A biomedical science degree offers a relatively wide array of career choices, but there is also intense competition for these positions. A good deal of biomedical research, though not nearly all of it, is federally funded, making federal budget decisions relevant to researchers' fortunes. Biomedical personnel must also closely cooperate with other scientists and other health care workers, making a degree of cross-disciplinary knowledge of great value. Finally, the specific company and niche area will also greatly impact the likely salary.

According to the U.S. Bureau of Labor Statistics, the projected growth in the number of biomedical scientists between 2012 and 2022 is 13%. The current median salary is at about $80,000, though it was only $66,000 in 2010. The top tenth in the profession earn well over $100,000 per year, and a master's greatly increases the odds of landing in a higher salary bracket. Salary also varies significantly with different classes of employers, the medians for the main groups being as follows:

  • Federal employers: $95,000
  • R & D organizations: $68,000
  • State employers: $63,000
  • Pharmaceuticals: $62,000
  • Colleges: $49,000

Microbiologist
Microbiology is the study of microorganisms, specifically bacteria and viruses that cause illness. Microbiologists learn how these organisms live, grow, and interact with the environment. They are key in developing medicines and medical procedures to fight the disease causing organisms. As undergraduates, microbiologists take courses in cell biology, biotechnology, and immunology.

The University of Wisconsin in Madison is listed in numerous resources as one of the top ten universities in the world for microbiology studies. UW-Madison offers bachelors, masters, and doctoral programs in microbiology. The BLS asserts that microbiologists earn an average of $66,000 annually.

Educational Requirements for a Biomedical Scientist

A biomedical-related degree will enable the student to embark on a career of improving community health and combating diseases. Today, as in so many other areas of study, it is feasible to obtain quality online biomedical science degrees, at both introductory and advanced levels. A bachelor's degree in microbiology, in biochemistry, or in a similar discipline will be the first necessary step.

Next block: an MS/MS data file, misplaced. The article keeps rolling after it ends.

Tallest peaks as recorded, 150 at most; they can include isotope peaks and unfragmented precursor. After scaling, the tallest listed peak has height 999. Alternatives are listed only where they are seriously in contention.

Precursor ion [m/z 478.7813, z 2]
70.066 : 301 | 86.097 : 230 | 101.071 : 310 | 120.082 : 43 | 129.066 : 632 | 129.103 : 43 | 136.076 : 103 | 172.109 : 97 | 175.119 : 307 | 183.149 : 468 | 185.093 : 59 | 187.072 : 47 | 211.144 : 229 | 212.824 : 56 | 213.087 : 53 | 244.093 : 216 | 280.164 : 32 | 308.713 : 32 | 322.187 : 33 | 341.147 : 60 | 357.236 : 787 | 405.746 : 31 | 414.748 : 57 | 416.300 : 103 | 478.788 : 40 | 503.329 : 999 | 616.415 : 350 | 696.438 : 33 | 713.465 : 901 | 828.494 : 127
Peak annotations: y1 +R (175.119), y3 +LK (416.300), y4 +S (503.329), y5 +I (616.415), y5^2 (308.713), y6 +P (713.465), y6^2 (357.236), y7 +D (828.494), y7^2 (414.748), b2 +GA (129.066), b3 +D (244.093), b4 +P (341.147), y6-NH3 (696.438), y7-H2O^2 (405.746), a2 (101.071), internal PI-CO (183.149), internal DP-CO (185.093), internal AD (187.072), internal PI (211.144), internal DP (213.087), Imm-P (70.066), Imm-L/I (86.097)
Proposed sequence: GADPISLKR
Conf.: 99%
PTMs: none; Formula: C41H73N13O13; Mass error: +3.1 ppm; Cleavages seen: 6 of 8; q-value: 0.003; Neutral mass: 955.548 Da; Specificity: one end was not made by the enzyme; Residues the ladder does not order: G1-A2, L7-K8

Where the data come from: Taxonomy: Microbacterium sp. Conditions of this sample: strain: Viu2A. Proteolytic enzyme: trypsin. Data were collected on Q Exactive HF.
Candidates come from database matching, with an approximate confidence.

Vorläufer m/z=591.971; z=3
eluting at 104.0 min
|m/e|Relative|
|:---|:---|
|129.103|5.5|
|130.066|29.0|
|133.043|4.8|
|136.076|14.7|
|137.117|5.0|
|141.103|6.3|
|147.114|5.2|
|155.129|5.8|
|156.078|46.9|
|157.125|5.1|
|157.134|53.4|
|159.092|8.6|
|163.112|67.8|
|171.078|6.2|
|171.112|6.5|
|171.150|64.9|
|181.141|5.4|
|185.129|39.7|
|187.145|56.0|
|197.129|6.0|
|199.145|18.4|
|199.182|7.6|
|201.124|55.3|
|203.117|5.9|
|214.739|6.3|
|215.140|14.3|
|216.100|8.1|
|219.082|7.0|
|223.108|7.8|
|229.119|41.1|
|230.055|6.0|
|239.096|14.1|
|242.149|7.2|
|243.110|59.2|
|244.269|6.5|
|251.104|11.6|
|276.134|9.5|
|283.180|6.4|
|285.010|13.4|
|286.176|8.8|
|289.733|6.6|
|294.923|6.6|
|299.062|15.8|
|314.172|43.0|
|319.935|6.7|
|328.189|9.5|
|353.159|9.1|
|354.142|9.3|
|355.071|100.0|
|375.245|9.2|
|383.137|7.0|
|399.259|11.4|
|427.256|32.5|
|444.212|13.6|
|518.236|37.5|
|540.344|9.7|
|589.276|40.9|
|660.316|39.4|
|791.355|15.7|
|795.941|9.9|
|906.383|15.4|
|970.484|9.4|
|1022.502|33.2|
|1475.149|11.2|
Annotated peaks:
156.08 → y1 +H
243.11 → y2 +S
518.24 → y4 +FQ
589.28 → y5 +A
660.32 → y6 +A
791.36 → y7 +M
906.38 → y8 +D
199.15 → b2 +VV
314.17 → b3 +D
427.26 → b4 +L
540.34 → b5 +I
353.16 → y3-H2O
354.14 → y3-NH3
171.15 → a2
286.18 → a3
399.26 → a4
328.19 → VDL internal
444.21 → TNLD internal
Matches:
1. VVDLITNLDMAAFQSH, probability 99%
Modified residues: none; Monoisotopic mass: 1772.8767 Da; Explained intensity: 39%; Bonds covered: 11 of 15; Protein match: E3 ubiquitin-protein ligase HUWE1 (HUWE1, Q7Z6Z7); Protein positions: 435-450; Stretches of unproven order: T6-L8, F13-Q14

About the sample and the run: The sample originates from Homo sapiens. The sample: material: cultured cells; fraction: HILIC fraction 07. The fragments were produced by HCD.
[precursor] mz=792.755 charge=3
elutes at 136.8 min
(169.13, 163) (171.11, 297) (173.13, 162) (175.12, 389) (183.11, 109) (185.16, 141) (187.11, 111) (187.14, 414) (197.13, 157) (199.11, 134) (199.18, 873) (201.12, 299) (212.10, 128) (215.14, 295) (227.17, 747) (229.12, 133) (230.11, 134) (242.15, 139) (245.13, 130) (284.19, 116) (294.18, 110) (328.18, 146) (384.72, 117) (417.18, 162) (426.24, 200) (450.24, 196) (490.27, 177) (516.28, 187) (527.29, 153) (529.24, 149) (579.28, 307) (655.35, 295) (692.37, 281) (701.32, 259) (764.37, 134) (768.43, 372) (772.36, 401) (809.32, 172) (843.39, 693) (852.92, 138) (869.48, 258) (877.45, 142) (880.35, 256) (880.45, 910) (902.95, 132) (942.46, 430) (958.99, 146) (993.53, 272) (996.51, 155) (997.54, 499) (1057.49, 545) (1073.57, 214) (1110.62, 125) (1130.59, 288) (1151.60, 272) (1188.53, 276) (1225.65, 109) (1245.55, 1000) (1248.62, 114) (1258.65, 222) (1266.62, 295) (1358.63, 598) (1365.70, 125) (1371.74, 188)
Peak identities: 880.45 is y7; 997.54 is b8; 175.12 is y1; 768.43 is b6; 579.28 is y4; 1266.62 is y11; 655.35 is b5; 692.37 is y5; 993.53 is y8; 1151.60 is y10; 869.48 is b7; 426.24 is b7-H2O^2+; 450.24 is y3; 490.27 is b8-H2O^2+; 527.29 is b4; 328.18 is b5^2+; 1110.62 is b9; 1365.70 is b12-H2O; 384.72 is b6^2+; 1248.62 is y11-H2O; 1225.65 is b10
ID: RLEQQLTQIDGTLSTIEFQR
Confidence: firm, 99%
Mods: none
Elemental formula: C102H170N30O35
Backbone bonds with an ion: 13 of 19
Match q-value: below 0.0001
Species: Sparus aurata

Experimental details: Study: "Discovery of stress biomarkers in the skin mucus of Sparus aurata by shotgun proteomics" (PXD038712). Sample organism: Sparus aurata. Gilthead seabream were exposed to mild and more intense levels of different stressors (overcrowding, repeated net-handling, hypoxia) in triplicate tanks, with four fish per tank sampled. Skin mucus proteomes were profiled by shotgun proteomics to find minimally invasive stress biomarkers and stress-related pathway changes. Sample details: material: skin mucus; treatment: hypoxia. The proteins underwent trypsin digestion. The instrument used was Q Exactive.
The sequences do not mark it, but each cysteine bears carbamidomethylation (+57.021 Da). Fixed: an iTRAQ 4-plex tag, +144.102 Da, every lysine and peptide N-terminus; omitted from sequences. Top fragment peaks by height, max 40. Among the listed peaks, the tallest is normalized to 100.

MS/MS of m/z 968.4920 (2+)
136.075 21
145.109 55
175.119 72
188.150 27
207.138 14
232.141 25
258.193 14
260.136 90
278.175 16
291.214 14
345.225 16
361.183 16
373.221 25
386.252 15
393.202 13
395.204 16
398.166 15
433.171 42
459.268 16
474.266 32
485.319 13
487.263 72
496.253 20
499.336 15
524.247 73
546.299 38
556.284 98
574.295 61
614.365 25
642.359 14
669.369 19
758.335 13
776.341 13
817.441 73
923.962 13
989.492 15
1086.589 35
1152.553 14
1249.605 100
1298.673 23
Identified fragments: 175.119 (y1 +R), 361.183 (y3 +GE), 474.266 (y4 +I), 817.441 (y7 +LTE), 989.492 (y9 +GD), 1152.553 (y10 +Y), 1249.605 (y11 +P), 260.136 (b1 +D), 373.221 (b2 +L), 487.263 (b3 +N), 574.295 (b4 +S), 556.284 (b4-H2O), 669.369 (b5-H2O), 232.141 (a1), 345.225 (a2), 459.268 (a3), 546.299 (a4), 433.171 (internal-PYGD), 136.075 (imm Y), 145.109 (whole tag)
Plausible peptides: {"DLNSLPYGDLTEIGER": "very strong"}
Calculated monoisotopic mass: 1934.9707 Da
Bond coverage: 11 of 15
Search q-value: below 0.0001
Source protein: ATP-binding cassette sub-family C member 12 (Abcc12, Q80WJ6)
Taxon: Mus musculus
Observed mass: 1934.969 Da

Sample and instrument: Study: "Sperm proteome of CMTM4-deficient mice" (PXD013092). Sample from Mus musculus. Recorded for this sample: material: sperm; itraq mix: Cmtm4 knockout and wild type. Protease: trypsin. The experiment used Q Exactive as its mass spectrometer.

Classes in physics, advanced mathematics, the computer sciences, and statistical analysis will be included in the curriculum along with microbiological and biochemical studies. An internship with a good deal of lab work will also be necessary, and even an online bachelors degree in biomedical sciences can include this aspect.

There are also a number of biomedical degrees that stand at the crossroads of several disciples. For example, you may be interested in biomedical engineering, which combines biomedical knowledge with engineering, general sciences, and human and animal medicines. There are many options, and the more advanced the degree, the more specific the focus can become.

The next step is to pursue an online masters degree in biomedical sciences or an on-campus advanced degree. A master's degree in public health, for example, will give you the tools to fight deadly diseases that threaten the community and work to minimize their impacts.

Most colleges, both online and brick-and-mortar, will work with you to help you choose a master's program that fits your career goals, interests, and skills. If you choose to go on to doctoral study, you will likely obtain a postdoctoral research post for two or three years after degree completion.

This will allow you to work with experienced biomedical scientists, engage in research projects, and eventually conduct original research that can be the basis for a published study.

Biomedical science offers a wide array of attractive careers that are as helpful to the community as they are rewarding to the scientist. By searching out the sources of diseases and seeking ways to combat them, such scientists can save lives and relieve suffering.

An online degree in the biomedical sciences is now a viable alternative and is growing in popularity along with other online study courses. Every level of degree, bachelor's, master's, and doctoral, can be obtained online, and graduates will be able to seek employment in a burgeoning, if also competitive, job market.